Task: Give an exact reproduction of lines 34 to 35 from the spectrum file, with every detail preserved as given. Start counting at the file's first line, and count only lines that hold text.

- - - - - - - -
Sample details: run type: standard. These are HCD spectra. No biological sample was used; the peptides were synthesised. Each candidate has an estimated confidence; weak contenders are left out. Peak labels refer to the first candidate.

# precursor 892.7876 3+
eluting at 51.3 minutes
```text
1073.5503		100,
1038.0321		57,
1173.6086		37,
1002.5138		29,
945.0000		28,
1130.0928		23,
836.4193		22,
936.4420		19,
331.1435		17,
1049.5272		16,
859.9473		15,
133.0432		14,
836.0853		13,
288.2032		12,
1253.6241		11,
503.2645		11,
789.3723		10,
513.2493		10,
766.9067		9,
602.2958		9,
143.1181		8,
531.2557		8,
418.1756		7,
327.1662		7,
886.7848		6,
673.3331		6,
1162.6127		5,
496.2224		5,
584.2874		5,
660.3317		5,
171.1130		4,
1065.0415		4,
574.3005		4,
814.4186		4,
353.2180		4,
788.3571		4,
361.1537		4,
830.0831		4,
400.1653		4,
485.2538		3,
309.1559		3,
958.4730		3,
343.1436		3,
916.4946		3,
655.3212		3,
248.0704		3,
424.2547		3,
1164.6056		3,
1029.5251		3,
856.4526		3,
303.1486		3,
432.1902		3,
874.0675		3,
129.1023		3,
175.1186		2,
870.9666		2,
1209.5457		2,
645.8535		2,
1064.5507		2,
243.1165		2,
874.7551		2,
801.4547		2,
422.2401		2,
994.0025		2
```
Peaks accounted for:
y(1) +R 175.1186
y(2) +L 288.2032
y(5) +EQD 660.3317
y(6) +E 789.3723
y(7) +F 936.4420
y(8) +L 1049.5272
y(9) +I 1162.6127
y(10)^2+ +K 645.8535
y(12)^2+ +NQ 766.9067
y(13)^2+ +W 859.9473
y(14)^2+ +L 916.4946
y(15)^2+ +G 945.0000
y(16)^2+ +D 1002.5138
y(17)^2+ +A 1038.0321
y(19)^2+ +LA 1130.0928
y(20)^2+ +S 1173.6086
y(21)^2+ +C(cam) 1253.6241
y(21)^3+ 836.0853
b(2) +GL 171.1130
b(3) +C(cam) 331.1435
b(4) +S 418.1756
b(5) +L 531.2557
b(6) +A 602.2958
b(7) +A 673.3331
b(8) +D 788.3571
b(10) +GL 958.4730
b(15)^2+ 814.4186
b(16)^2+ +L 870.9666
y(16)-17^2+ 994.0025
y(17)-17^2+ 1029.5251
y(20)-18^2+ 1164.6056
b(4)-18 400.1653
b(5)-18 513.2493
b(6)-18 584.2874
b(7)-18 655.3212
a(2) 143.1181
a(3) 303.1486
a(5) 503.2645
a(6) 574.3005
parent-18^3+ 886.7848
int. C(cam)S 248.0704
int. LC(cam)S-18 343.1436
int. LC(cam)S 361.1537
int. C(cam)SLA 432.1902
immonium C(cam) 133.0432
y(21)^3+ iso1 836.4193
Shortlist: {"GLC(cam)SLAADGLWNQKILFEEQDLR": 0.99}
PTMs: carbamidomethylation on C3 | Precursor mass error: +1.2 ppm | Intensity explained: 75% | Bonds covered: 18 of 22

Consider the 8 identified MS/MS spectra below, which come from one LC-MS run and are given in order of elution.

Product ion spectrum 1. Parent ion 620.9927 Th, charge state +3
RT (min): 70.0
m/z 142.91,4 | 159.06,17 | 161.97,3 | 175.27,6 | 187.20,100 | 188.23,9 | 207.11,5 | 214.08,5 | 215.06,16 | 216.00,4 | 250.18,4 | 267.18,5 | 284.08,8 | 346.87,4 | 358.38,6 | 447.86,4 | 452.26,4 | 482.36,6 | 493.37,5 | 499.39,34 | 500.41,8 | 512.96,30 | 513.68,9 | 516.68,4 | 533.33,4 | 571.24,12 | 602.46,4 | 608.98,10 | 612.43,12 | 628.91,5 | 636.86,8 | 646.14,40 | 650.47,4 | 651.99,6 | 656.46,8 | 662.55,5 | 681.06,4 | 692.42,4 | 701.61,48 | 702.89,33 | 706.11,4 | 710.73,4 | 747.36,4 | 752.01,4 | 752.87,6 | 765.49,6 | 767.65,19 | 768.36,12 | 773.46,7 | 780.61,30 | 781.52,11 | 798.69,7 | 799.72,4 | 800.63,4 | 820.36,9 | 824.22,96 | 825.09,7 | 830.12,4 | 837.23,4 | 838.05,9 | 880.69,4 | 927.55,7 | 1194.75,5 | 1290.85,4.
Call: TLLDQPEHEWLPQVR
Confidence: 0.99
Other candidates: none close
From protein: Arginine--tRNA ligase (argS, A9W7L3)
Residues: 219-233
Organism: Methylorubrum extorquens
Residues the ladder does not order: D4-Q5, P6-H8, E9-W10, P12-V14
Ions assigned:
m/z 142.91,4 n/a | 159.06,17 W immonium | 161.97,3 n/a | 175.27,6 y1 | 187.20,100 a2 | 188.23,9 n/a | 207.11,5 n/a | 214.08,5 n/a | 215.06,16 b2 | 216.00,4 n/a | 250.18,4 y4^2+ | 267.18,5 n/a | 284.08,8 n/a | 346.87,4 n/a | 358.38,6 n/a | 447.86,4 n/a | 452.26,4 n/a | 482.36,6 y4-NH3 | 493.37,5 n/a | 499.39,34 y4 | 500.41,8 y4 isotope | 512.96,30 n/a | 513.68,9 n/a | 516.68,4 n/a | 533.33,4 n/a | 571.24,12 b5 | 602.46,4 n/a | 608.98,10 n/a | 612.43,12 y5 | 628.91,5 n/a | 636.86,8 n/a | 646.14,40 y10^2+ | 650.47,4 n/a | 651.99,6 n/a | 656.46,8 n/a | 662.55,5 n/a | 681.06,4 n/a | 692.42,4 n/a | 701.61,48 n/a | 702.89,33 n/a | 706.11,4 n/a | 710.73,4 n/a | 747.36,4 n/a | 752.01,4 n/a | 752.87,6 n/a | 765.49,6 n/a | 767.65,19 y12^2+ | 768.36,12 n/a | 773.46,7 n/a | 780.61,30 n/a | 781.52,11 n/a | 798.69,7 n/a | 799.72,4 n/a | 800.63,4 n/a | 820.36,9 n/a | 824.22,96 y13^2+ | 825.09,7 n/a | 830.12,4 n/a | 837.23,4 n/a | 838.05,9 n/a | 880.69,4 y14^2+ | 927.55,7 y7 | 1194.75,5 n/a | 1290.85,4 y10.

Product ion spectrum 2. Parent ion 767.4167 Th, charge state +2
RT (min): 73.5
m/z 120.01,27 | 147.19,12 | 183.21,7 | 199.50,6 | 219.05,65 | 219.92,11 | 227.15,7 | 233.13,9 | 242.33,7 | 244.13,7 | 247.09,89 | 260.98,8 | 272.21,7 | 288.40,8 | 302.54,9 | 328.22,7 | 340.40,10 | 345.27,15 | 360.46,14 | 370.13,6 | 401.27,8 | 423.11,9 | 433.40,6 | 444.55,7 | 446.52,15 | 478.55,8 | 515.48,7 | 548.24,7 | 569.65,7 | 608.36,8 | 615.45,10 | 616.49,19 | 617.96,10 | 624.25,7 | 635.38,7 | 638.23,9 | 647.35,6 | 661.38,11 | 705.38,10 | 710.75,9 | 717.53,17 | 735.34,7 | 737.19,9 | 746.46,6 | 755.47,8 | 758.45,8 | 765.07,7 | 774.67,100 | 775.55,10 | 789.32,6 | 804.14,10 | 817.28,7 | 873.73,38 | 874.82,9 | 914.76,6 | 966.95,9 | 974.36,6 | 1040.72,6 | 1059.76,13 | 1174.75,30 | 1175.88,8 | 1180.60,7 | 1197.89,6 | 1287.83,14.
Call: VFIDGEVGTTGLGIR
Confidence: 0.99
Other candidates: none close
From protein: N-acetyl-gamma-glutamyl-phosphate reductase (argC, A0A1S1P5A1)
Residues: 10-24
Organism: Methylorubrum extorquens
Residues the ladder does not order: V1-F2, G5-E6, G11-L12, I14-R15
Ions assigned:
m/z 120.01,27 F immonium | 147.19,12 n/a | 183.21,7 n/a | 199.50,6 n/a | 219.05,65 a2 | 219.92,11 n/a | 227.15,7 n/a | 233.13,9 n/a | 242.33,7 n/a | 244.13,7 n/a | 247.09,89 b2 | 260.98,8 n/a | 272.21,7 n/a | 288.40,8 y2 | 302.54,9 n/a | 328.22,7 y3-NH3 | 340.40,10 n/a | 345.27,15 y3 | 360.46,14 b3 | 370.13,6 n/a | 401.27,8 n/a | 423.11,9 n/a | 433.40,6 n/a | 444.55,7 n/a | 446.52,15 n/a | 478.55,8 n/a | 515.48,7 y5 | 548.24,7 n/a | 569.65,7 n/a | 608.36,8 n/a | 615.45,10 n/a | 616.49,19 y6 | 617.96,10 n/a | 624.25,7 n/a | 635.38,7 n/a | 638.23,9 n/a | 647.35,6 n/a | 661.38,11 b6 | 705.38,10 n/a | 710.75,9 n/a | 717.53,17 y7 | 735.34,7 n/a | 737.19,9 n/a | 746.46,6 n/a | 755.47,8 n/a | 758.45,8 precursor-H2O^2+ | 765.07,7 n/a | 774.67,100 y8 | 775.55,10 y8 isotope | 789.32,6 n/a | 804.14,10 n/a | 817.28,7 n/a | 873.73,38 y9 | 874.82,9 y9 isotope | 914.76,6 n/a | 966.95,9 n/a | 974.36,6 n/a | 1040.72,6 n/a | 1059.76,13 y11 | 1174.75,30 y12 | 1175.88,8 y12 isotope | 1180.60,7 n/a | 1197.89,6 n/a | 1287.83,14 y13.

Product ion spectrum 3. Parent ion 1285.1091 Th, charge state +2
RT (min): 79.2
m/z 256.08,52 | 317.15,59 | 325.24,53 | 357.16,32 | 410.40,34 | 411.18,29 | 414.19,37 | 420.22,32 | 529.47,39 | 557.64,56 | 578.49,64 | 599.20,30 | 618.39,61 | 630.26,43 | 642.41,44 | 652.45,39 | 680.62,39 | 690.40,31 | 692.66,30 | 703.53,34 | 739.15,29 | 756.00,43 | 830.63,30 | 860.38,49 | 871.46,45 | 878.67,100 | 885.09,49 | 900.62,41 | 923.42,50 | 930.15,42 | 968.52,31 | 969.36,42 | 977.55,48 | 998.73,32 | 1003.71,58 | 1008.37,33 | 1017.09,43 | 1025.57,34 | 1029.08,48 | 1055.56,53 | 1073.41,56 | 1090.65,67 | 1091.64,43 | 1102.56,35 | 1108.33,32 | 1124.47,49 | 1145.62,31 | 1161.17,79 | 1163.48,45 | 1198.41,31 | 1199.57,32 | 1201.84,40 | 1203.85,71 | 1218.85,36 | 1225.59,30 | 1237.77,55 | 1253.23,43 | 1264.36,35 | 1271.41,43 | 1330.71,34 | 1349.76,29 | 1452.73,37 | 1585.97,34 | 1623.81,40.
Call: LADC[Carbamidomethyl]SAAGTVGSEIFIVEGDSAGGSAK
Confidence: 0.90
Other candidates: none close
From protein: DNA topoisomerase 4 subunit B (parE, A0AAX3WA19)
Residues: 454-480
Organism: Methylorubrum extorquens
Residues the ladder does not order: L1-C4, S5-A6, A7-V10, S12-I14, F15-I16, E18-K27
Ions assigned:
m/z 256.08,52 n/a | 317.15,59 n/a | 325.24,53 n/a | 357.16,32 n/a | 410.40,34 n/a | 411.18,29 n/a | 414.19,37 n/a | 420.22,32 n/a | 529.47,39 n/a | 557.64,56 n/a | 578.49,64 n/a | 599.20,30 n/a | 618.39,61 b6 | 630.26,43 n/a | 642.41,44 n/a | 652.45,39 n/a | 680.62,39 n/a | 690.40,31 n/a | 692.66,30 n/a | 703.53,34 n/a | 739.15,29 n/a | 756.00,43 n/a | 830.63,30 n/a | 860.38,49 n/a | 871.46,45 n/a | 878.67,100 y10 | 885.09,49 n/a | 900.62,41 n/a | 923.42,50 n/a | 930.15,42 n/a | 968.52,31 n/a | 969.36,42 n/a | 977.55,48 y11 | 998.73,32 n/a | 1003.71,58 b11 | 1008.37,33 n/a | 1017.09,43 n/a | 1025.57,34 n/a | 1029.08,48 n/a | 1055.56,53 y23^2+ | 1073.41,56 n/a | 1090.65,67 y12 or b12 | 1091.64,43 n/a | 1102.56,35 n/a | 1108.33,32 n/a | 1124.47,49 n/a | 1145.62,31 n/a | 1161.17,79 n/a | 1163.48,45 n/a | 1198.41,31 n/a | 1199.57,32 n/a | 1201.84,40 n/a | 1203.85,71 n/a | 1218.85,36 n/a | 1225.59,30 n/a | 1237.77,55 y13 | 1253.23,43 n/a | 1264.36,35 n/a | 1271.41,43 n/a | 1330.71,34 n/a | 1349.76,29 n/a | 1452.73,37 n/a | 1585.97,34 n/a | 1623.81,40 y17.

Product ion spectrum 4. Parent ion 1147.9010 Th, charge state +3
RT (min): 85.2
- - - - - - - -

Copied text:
660.3317		5,
171.1130		4,